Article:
The 'I' in Toxic Team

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Gary Tetz
Gary Tetz

Have you ever been a member of a Toxic Team in long-term care? Where you're always watching your back, thinking you're a martyr, wondering what so-and-so meant when he or she said this or that, feeling defeated before you start, and endlessly on the bubble?

Speaking of bubbles, to be part of a harmonious, non-poisonous team — as I blessedly am — is like working from a hot tub. You're supported by colleagues on all sides, and that warm water has your back. You can safely decompress, admit your fears, get perspective and tell the truth to each other. It's really quite blissful.

Full disclosure: I frustrate my boss and coworkers. I say dumb things and annoy them like crazy. I get stressed out, with a wild look in my eye and forget there's a bigger picture than today's impossible task. But bottom line, they'll always snap me out of it, usually with kindness or gentle reproof, because we're a team and we're going to succeed together.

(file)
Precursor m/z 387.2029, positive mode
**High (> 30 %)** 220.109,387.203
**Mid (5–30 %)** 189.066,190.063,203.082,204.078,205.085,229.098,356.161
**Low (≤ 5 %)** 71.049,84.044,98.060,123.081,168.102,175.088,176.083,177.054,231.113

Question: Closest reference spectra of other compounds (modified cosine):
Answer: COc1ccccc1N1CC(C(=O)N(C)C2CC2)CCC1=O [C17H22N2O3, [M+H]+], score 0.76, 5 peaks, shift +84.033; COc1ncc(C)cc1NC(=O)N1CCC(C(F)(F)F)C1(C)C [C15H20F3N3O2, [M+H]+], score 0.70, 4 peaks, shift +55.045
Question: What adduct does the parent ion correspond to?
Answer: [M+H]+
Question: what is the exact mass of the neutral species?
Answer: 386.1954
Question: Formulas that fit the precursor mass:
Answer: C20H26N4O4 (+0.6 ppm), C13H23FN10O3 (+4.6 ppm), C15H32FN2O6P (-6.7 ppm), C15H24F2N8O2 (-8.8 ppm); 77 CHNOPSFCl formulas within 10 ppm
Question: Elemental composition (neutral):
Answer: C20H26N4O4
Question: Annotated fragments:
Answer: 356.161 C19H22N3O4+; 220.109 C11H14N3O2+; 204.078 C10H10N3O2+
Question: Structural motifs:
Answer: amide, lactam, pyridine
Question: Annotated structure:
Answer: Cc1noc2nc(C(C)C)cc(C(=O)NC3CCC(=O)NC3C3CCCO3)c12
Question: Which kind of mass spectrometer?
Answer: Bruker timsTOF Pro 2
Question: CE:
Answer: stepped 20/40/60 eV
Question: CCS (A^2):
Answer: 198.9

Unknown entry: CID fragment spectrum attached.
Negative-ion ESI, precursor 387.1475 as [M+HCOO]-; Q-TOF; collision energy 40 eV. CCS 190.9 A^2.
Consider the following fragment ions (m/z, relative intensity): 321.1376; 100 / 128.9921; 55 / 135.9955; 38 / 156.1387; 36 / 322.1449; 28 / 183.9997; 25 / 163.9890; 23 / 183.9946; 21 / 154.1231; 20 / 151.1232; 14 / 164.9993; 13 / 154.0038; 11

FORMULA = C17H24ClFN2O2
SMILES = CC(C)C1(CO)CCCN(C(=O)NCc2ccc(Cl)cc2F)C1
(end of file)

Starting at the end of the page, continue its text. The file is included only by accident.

Not everyone is so fortunate, of course, and it's never easy. But if you're a silent Toxic Team member, you're somewhat complicit. Maybe there's no “I” in team, but you can't spell toxic without one. So if your situation is poisonous,* you're responsible to draw boundaries, stand up for yourself and others, and try to change it — or leave. [* Check out Rob Bell's RobCast: “The One about Boundaries.”]

I realize it's seldom that simple. We all need jobs, and can't risk our security for a self-destroying crusade. But it's not just about us, especially in long-term care. Our callings require 100% energy for those we serve, and toxicity saps our strength. We're like heart surgeons — we don't get to throw down our tools in frustration, have a drink from the flask in the credenza and go home early.

Frail and vulnerable seniors are counting on our full attention, all the time —uncompromised by soul-sucking distractions. And they deserve it.